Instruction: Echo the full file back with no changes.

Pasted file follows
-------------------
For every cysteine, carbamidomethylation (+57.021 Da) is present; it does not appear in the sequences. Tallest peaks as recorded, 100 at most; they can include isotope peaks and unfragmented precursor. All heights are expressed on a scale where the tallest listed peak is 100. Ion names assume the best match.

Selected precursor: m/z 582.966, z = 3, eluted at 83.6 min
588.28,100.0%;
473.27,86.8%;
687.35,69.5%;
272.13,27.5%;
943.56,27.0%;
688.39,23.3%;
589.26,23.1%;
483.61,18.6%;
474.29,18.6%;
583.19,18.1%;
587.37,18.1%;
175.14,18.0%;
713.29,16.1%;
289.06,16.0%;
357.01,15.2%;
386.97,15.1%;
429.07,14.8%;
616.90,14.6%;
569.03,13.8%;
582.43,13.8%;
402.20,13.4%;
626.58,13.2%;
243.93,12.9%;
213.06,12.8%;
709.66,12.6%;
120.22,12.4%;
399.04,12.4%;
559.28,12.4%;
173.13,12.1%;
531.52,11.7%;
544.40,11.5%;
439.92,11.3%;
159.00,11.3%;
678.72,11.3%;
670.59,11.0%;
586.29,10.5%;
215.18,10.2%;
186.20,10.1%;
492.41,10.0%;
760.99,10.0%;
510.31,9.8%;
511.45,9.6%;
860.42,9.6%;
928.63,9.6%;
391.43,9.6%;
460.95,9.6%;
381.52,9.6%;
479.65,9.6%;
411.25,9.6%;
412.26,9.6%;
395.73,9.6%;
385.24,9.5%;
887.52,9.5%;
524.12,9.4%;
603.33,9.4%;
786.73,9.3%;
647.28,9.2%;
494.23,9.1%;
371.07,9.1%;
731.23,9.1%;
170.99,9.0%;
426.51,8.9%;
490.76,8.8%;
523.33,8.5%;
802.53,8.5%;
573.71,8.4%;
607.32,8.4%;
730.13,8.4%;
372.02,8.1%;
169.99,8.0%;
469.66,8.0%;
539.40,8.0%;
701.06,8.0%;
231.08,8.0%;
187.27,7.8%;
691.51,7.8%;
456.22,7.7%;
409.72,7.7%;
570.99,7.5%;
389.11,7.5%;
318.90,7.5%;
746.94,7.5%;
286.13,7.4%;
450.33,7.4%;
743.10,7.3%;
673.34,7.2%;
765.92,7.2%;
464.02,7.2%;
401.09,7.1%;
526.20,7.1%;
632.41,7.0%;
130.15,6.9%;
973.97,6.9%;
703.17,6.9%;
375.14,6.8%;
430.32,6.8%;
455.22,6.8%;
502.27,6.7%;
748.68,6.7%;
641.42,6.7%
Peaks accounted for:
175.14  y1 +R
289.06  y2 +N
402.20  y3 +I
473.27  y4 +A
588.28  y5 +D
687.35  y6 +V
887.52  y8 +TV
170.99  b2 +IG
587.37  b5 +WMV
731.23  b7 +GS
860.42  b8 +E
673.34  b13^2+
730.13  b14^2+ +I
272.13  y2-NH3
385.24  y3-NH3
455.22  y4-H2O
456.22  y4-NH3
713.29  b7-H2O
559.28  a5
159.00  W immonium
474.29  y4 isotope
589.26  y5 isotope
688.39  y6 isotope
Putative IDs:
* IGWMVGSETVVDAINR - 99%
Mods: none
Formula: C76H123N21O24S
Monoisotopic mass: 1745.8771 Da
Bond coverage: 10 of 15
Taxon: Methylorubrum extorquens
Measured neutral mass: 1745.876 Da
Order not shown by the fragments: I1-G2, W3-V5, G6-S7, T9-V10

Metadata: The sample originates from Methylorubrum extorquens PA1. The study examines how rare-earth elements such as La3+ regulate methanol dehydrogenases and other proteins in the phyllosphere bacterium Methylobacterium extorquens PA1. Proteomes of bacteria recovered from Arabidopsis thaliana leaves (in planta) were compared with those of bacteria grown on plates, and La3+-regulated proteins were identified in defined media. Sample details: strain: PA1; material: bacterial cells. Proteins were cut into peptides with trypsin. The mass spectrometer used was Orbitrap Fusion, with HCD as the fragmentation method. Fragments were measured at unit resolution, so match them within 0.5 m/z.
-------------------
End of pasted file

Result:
For every cysteine, carbamidomethylation (+57.021 Da) is present; it does not appear in the sequences. Tallest peaks as recorded, 100 at most; they can include isotope peaks and unfragmented precursor. All heights are expressed on a scale where the tallest listed peak is 100. Ion names assume the best match.

Selected precursor: m/z 582.966, z = 3, eluted at 83.6 min
588.28,100.0%;
473.27,86.8%;
687.35,69.5%;
272.13,27.5%;
943.56,27.0%;
688.39,23.3%;
589.26,23.1%;
483.61,18.6%;
474.29,18.6%;
583.19,18.1%;
587.37,18.1%;
175.14,18.0%;
713.29,16.1%;
289.06,16.0%;
357.01,15.2%;
386.97,15.1%;
429.07,14.8%;
616.90,14.6%;
569.03,13.8%;
582.43,13.8%;
402.20,13.4%;
626.58,13.2%;
243.93,12.9%;
213.06,12.8%;
709.66,12.6%;
120.22,12.4%;
399.04,12.4%;
559.28,12.4%;
173.13,12.1%;
531.52,11.7%;
544.40,11.5%;
439.92,11.3%;
159.00,11.3%;
678.72,11.3%;
670.59,11.0%;
586.29,10.5%;
215.18,10.2%;
186.20,10.1%;
492.41,10.0%;
760.99,10.0%;
510.31,9.8%;
511.45,9.6%;
860.42,9.6%;
928.63,9.6%;
391.43,9.6%;
460.95,9.6%;
381.52,9.6%;
479.65,9.6%;
411.25,9.6%;
412.26,9.6%;
395.73,9.6%;
385.24,9.5%;
887.52,9.5%;
524.12,9.4%;
603.33,9.4%;
786.73,9.3%;
647.28,9.2%;
494.23,9.1%;
371.07,9.1%;
731.23,9.1%;
170.99,9.0%;
426.51,8.9%;
490.76,8.8%;
523.33,8.5%;
802.53,8.5%;
573.71,8.4%;
607.32,8.4%;
730.13,8.4%;
372.02,8.1%;
169.99,8.0%;
469.66,8.0%;
539.40,8.0%;
701.06,8.0%;
231.08,8.0%;
187.27,7.8%;
691.51,7.8%;
456.22,7.7%;
409.72,7.7%;
570.99,7.5%;
389.11,7.5%;
318.90,7.5%;
746.94,7.5%;
286.13,7.4%;
450.33,7.4%;
743.10,7.3%;
673.34,7.2%;
765.92,7.2%;
464.02,7.2%;
401.09,7.1%;
526.20,7.1%;
632.41,7.0%;
130.15,6.9%;
973.97,6.9%;
703.17,6.9%;
375.14,6.8%;
430.32,6.8%;
455.22,6.8%;
502.27,6.7%;
748.68,6.7%;
641.42,6.7%
Peaks accounted for:
175.14  y1 +R
289.06  y2 +N
402.20  y3 +I
473.27  y4 +A
588.28  y5 +D
687.35  y6 +V
887.52  y8 +TV
170.99  b2 +IG
587.37  b5 +WMV
731.23  b7 +GS
860.42  b8 +E
673.34  b13^2+
730.13  b14^2+ +I
272.13  y2-NH3
385.24  y3-NH3
455.22  y4-H2O
456.22  y4-NH3
713.29  b7-H2O
559.28  a5
159.00  W immonium
474.29  y4 isotope
589.26  y5 isotope
688.39  y6 isotope
Putative IDs:
* IGWMVGSETVVDAINR - 99%
Mods: none
Formula: C76H123N21O24S
Monoisotopic mass: 1745.8771 Da
Bond coverage: 10 of 15
Taxon: Methylorubrum extorquens
Measured neutral mass: 1745.876 Da
Order not shown by the fragments: I1-G2, W3-V5, G6-S7, T9-V10

Metadata: The sample originates from Methylorubrum extorquens PA1. The study examines how rare-earth elements such as La3+ regulate methanol dehydrogenases and other proteins in the phyllosphere bacterium Methylobacterium extorquens PA1. Proteomes of bacteria recovered from Arabidopsis thaliana leaves (in planta) were compared with those of bacteria grown on plates, and La3+-regulated proteins were identified in defined media. Sample details: strain: PA1; material: bacterial cells. Proteins were cut into peptides with trypsin. The mass spectrometer used was Orbitrap Fusion, with HCD as the fragmentation method. Fragments were measured at unit resolution, so match them within 0.5 m/z.